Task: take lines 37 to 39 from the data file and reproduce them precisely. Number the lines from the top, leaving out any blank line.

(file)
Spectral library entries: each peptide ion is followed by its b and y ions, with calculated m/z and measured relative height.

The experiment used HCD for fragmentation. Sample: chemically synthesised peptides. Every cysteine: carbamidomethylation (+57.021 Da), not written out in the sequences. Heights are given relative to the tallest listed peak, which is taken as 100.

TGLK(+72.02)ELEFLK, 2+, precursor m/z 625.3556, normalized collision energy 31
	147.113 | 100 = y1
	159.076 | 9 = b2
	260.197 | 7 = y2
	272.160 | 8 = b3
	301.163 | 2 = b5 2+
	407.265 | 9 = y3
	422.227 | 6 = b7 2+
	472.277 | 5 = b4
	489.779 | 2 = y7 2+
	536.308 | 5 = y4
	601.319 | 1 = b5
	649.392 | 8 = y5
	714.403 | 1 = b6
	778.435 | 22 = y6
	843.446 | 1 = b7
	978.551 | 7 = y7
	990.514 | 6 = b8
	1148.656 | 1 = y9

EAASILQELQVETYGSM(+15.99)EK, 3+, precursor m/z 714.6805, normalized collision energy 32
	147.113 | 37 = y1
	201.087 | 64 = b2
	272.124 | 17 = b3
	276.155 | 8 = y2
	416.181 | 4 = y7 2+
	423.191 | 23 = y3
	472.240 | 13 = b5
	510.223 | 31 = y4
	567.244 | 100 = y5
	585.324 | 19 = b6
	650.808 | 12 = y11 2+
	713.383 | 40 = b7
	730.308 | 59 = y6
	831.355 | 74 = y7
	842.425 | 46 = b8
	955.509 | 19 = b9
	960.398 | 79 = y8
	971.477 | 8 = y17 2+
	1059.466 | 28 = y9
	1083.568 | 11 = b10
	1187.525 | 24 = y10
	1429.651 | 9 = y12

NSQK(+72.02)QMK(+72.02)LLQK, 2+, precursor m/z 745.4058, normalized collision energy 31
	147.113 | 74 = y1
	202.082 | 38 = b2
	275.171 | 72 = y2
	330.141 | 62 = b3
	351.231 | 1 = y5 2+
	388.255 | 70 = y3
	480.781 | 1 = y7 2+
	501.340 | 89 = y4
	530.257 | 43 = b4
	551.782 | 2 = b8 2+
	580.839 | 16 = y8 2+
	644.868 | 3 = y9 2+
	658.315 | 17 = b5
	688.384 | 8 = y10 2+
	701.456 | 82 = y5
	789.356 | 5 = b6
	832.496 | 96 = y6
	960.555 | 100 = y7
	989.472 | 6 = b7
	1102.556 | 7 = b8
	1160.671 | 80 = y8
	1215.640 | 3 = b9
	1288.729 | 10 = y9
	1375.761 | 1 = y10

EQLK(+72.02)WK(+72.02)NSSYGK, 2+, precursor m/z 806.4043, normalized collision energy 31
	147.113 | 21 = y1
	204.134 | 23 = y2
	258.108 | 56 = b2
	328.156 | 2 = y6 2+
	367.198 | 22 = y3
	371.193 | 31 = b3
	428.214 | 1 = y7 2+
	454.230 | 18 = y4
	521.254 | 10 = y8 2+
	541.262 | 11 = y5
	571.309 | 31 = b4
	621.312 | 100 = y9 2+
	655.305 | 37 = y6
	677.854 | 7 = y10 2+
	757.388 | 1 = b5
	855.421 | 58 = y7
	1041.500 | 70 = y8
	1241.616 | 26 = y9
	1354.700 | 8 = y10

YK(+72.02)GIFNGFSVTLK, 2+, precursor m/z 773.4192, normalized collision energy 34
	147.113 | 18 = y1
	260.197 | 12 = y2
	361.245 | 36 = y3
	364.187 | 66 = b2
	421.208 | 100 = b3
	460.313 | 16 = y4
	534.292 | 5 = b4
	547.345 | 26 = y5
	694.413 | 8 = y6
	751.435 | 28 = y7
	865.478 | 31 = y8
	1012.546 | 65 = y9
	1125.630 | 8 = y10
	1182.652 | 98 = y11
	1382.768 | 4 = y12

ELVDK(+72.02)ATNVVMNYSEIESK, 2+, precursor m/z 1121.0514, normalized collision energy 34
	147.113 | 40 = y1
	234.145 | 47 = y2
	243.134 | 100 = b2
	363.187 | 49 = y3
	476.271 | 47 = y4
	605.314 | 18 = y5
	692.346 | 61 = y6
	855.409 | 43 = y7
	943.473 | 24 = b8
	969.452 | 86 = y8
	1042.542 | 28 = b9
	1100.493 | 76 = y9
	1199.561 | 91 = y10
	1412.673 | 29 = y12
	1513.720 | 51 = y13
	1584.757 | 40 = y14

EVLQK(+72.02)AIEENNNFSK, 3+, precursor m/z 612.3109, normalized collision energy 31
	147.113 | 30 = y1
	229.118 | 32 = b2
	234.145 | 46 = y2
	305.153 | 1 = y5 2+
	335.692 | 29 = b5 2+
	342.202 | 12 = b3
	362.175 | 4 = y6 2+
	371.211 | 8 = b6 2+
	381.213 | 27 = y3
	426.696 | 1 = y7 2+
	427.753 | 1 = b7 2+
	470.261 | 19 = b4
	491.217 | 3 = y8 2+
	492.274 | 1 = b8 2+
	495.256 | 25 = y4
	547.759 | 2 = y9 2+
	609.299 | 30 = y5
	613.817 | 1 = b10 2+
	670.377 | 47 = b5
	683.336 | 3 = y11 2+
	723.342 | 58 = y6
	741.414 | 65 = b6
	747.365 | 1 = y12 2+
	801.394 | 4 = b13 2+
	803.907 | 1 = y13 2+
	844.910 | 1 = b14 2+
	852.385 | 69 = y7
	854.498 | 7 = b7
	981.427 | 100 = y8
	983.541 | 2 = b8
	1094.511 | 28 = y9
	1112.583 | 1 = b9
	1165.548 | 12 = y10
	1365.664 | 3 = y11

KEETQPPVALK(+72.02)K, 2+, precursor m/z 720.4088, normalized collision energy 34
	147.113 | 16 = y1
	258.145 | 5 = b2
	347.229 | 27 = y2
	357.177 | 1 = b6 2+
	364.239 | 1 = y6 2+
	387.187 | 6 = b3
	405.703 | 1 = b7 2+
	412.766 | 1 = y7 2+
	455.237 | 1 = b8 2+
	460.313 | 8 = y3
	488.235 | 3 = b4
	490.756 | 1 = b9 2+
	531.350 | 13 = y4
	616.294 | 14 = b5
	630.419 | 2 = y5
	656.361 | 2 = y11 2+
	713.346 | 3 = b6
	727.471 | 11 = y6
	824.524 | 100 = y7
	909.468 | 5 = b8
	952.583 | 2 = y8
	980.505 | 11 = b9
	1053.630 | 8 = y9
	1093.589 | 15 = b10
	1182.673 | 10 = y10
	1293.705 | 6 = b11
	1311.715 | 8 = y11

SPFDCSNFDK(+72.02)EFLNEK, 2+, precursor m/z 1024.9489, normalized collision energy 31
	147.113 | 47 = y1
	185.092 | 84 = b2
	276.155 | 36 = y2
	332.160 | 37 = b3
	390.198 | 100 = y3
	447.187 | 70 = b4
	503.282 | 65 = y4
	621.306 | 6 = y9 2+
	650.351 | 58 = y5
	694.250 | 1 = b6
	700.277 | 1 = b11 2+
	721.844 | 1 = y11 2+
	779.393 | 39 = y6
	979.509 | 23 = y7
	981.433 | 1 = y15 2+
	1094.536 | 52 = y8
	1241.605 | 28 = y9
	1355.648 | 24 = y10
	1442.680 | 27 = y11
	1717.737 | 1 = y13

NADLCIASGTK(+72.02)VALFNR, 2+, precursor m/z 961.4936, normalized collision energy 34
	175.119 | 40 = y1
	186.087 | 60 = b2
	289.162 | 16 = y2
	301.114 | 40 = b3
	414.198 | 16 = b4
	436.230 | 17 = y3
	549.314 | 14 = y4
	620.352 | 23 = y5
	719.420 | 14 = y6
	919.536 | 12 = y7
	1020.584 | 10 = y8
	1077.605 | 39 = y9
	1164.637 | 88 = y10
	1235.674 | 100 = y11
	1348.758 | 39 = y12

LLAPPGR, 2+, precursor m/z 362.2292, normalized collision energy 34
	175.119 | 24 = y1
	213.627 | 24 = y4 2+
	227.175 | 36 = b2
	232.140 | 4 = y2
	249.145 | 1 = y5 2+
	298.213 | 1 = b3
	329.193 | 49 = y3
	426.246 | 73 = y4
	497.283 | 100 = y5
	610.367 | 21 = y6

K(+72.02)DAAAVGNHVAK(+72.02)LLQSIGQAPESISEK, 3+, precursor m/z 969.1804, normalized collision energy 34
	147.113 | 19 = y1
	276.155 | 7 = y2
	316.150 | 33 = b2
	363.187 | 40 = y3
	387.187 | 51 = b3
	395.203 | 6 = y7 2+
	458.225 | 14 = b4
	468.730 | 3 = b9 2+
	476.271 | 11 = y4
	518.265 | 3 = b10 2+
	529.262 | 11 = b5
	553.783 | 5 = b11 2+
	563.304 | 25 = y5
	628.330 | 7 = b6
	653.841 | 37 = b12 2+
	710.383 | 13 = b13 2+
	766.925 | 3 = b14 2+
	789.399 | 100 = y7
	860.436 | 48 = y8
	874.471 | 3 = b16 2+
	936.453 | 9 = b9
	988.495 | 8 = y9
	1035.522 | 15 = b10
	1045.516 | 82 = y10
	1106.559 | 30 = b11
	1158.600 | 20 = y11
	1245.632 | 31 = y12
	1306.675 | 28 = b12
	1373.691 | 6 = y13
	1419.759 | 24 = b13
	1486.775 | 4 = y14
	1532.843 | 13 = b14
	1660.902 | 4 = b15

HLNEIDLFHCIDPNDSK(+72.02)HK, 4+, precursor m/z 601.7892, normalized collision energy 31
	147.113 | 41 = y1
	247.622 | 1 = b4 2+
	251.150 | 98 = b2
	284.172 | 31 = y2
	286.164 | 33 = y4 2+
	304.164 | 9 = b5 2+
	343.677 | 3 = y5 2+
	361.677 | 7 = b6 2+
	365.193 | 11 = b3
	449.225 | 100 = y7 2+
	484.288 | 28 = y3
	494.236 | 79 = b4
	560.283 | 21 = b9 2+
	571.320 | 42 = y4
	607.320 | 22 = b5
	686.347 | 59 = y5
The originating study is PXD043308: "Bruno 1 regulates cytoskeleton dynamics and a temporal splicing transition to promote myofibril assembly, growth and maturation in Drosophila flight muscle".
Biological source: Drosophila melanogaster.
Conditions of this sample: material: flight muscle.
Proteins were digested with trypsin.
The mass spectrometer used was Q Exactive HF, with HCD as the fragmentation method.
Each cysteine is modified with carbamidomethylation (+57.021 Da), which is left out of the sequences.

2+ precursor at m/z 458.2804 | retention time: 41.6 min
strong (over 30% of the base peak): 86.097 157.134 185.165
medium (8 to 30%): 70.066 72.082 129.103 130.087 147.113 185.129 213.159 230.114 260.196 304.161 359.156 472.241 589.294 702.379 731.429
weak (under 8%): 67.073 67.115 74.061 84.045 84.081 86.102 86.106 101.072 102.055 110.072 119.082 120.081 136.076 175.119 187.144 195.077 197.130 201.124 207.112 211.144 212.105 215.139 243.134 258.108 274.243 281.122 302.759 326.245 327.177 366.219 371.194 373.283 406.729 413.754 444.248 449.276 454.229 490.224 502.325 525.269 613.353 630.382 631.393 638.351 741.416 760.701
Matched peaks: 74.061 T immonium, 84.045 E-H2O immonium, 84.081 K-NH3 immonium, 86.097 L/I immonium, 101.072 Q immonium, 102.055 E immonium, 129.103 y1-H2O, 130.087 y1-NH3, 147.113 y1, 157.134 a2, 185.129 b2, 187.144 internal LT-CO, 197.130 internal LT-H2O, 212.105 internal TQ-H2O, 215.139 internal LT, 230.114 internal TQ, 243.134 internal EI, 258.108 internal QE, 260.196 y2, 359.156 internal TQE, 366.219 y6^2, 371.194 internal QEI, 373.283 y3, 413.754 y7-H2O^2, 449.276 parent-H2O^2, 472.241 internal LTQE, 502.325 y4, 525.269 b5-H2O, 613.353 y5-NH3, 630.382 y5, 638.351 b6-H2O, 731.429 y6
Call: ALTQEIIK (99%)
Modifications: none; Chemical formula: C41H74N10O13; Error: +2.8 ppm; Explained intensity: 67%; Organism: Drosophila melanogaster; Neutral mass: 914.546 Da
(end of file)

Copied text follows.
	842.425 | 46 = b8
	955.509 | 19 = b9
	960.398 | 79 = y8